from Lynn Henning at the Detroit News,

The former flagship station for Tigers and Red Wings radio broadcasts has re-emerged as a player in contract negotiations for 2016 and beyond.

Officials from WJR-AM (760), which carried Tigers and Red Wings broadcasts for decades ahead of their move to a statewide network of affiliates, are beginning conversations with Ilitch Holdings on a new relationship.

Also making a full-throttle bid to retain Tigers and Red Wings broadcasts will be CBS Radio, which owns current base stations WXYT-AM (1270) and The Ticket FM (97.1), the Metro Detroit powerhouses for a 39-affiliate, three-state network that won Tigers-Red Wings radio rights in 2001.

A third bidder also will be involved, sources say, and could raise the stakes on any new deal: Greater Media Inc., which owns three FM stations — WCSX, WRIF, and WMGC (which also carries Pistons broadcasts).

continued

added 10:00am, Oh geez, just saw George posted this earlier, sorry for the double post.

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The overnight report: On ‘broadcast partners,’ lists of lists and more Babcockian overload

This morning's crop of Red Wings-related news involves "short takes," but this first item, from the Detroit News's Lynn Henning, is intriguing as it would change the broadcast landscape:

The former flagship station for Tigers and Red Wings radio broadcasts has re-emerged as a player in contract negotiations for 2016 and beyond.

Officials from WJR-AM (760), which carried Tigers and Red Wings broadcasts for decades ahead of their move to a statewide network of affiliates, are beginning conversations with Ilitch Holdings on a new relationship.

Also making a full-throttle bid to retain Tigers and Red Wings broadcasts will be CBS Radio, which owns current base stations WXYT-AM (1270) and The Ticket FM (97.1), the Metro Detroit powerhouses for a 39-affiliate, three-state network that won Tigers-Red Wings radio rights in 2001.

A third bidder also will be involved, sources say, and could raise the stakes on any new deal: Greater Media Inc., which owns three FM stations — WCSX, WRIF, and WMGC (which also carries Pistons broadcasts).

As Henning notes, having a sport air on a "news talk" broadcaster like WJR wouldn't be ideal from a programming format, but in terms of interviews, "News talk" and regular player/coach/etc. interviews works a little better (in theory).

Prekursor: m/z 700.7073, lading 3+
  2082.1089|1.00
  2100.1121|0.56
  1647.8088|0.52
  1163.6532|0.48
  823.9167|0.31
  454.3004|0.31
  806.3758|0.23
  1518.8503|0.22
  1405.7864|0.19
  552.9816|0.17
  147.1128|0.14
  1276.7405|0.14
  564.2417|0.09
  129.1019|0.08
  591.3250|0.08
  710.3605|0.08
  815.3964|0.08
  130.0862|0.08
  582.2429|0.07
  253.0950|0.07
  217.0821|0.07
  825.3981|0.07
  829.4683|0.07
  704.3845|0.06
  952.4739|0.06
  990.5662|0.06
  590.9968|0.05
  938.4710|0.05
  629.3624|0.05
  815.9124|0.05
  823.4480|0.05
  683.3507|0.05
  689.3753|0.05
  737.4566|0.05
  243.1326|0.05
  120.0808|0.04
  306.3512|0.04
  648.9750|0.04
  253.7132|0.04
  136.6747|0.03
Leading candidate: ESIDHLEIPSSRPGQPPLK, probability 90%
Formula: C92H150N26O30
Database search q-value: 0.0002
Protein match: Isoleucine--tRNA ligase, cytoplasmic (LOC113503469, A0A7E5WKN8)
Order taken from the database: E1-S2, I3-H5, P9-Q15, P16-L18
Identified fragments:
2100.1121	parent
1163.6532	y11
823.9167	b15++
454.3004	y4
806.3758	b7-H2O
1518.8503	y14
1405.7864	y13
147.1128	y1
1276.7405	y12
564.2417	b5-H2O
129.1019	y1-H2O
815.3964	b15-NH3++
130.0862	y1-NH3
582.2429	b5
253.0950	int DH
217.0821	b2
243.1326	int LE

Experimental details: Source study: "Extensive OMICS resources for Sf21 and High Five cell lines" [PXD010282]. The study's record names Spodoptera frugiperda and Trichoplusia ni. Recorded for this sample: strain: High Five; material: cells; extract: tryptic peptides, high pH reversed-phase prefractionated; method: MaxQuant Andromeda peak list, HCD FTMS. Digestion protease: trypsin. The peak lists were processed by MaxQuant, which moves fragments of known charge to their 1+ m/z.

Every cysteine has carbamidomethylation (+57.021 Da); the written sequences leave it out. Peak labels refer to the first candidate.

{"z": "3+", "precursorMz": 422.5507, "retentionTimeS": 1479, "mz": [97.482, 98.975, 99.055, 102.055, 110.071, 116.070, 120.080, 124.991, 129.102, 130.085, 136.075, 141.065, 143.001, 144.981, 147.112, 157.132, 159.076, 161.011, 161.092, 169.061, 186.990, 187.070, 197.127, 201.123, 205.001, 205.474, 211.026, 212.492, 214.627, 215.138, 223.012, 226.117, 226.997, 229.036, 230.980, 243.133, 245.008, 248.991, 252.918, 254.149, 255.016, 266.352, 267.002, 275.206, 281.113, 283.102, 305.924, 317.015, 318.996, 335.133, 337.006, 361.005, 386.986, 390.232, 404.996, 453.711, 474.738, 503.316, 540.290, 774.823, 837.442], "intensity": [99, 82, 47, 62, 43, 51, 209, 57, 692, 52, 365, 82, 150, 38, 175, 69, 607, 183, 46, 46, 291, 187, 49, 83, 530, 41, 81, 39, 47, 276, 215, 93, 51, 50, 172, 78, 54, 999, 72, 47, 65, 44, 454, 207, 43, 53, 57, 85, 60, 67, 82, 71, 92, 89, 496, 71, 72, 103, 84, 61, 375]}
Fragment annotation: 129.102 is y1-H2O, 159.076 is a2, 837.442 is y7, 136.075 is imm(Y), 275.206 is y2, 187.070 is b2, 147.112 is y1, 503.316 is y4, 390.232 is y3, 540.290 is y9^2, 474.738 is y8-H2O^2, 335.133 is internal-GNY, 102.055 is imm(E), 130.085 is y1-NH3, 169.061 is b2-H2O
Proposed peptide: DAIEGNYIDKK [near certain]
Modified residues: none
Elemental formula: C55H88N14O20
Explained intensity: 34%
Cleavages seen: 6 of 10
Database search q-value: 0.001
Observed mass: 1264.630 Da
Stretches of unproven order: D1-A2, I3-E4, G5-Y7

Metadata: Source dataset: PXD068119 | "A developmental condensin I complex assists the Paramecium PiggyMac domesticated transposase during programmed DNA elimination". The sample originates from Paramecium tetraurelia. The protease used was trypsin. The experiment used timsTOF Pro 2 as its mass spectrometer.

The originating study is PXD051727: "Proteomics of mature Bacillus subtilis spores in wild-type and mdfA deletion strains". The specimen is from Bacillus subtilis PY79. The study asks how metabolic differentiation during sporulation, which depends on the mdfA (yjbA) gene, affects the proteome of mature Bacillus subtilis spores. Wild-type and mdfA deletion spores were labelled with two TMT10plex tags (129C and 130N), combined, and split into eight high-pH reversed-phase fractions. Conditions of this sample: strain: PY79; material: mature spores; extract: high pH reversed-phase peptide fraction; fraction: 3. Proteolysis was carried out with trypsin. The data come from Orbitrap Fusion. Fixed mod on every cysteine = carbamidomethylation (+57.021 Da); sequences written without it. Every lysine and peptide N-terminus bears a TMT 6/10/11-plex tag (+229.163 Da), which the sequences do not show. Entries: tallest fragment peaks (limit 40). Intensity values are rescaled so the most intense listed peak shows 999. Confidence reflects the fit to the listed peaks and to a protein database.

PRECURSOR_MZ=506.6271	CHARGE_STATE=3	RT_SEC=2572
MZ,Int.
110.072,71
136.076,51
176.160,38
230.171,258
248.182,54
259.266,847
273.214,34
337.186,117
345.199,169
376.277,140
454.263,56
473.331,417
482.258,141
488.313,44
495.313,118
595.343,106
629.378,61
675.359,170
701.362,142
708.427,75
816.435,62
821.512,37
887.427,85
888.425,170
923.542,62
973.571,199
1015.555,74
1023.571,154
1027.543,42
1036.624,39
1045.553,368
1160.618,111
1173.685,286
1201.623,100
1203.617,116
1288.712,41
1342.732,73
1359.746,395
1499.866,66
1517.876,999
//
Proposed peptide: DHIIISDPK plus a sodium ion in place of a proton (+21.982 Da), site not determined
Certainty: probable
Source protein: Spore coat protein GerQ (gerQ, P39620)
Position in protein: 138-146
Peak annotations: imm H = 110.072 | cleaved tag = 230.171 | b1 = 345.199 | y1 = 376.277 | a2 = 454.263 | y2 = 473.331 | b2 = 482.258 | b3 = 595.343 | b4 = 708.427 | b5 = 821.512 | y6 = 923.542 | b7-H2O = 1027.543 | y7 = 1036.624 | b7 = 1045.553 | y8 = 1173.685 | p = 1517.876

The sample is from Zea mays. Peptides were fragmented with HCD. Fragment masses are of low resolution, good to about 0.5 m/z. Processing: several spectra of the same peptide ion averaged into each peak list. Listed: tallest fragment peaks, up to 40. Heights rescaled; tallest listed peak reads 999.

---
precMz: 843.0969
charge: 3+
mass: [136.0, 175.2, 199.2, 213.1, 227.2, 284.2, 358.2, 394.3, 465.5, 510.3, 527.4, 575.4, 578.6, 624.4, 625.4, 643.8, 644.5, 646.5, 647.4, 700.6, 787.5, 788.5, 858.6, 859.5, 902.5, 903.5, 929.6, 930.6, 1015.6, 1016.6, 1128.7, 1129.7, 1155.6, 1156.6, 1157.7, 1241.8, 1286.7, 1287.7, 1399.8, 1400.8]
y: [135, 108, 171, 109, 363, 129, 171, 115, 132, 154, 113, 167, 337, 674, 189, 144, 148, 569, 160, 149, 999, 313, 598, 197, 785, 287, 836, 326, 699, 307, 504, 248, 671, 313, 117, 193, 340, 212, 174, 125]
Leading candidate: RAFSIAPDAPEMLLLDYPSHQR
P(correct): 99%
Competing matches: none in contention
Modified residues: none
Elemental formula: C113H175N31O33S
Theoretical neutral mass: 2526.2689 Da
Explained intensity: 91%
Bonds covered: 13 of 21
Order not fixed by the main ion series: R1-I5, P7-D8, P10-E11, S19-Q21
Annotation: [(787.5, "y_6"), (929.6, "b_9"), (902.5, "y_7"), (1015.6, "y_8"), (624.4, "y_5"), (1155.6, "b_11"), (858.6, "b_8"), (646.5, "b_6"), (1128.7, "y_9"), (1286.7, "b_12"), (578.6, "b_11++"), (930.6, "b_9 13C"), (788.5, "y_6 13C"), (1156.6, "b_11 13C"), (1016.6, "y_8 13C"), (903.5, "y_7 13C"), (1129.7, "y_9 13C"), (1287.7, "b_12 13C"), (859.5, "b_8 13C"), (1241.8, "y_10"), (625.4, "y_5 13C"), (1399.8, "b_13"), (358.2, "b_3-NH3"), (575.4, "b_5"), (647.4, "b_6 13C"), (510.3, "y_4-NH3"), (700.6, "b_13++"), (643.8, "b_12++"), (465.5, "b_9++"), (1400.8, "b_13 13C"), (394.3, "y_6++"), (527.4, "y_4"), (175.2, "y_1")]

Our second "news item" involves the Wings' follow-on rink and a somewhat surprising wrinkle, per MLive's Ian Thibodeau:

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The Babcockian coaching frenzy has as much to do with Babs’ image as his it does with his resume

The Free Press's Helene St. James spoke with WGRZ-2 in Buffalo about Babcock today; the Detroit News's Ted Kulfan and Keith Gave are handicapping the Babcockian field, but the most interesting article of the "Monday evening news cycle" comes from the Globe and Mail's Cathal Kelly, who suggests--accurately--that much of Mike Babcock's appeal to teams has to do with Mike Babcock being himself:

Married to that golden [Olympic] shine is the way Babcock has about him. He just looks like an NHL head coach – scarred and square-jawed. Never underestimate what resembling the part has to do with filling the role.

He talks like a melange of old-timey Canadian stereotypes. He might’ve been pulled from a logging camp after doing a correspondence PhD. He’s homespun. He defers to his wife. He’s prickly, but never cruel. He’s as careful about showing up his employees as his employers. He’s smart, but careful never to come off as too smart. For the most part, he doesn’t say anything at all – which is the quickest way to convince people you’re a genius.

Maybe the easiest way to parse this out is contrasting Babcock with someone of similar accomplishment. Hey, Randy Carlyle’s not doing anything right now. Maybe forever.

Both men have one championship as a head coach. They have (very roughly) similar winning percentages. Carlyle was far and away the better player (he played in 1,055 NHL games; Babcock played in none). Both are as Canadian as ketchup chips.